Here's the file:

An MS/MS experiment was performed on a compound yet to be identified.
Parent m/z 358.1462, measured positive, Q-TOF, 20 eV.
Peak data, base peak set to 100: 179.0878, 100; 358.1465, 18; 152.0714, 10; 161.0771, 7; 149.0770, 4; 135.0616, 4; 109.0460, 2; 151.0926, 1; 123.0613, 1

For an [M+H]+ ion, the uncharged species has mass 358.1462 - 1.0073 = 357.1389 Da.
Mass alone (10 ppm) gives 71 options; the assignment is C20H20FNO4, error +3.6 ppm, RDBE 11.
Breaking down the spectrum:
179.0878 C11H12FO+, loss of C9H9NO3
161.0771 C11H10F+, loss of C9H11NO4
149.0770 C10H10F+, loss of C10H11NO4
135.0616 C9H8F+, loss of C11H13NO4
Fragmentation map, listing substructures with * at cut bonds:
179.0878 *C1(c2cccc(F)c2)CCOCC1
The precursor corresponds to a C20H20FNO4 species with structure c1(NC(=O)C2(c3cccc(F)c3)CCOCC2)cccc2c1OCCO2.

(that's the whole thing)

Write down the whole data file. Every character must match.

An MS/MS experiment was performed on a compound yet to be identified.
Parent m/z 358.1462, measured positive, Q-TOF, 20 eV.
Peak data, base peak set to 100: 179.0878, 100; 358.1465, 18; 152.0714, 10; 161.0771, 7; 149.0770, 4; 135.0616, 4; 109.0460, 2; 151.0926, 1; 123.0613, 1

For an [M+H]+ ion, the uncharged species has mass 358.1462 - 1.0073 = 357.1389 Da.
Mass alone (10 ppm) gives 71 options; the assignment is C20H20FNO4, error +3.6 ppm, RDBE 11.
Breaking down the spectrum:
179.0878 C11H12FO+, loss of C9H9NO3
161.0771 C11H10F+, loss of C9H11NO4
149.0770 C10H10F+, loss of C10H11NO4
135.0616 C9H8F+, loss of C11H13NO4
Fragmentation map, listing substructures with * at cut bonds:
179.0878 *C1(c2cccc(F)c2)CCOCC1
The precursor corresponds to a C20H20FNO4 species with structure c1(NC(=O)C2(c3cccc(F)c3)CCOCC2)cccc2c1OCCO2.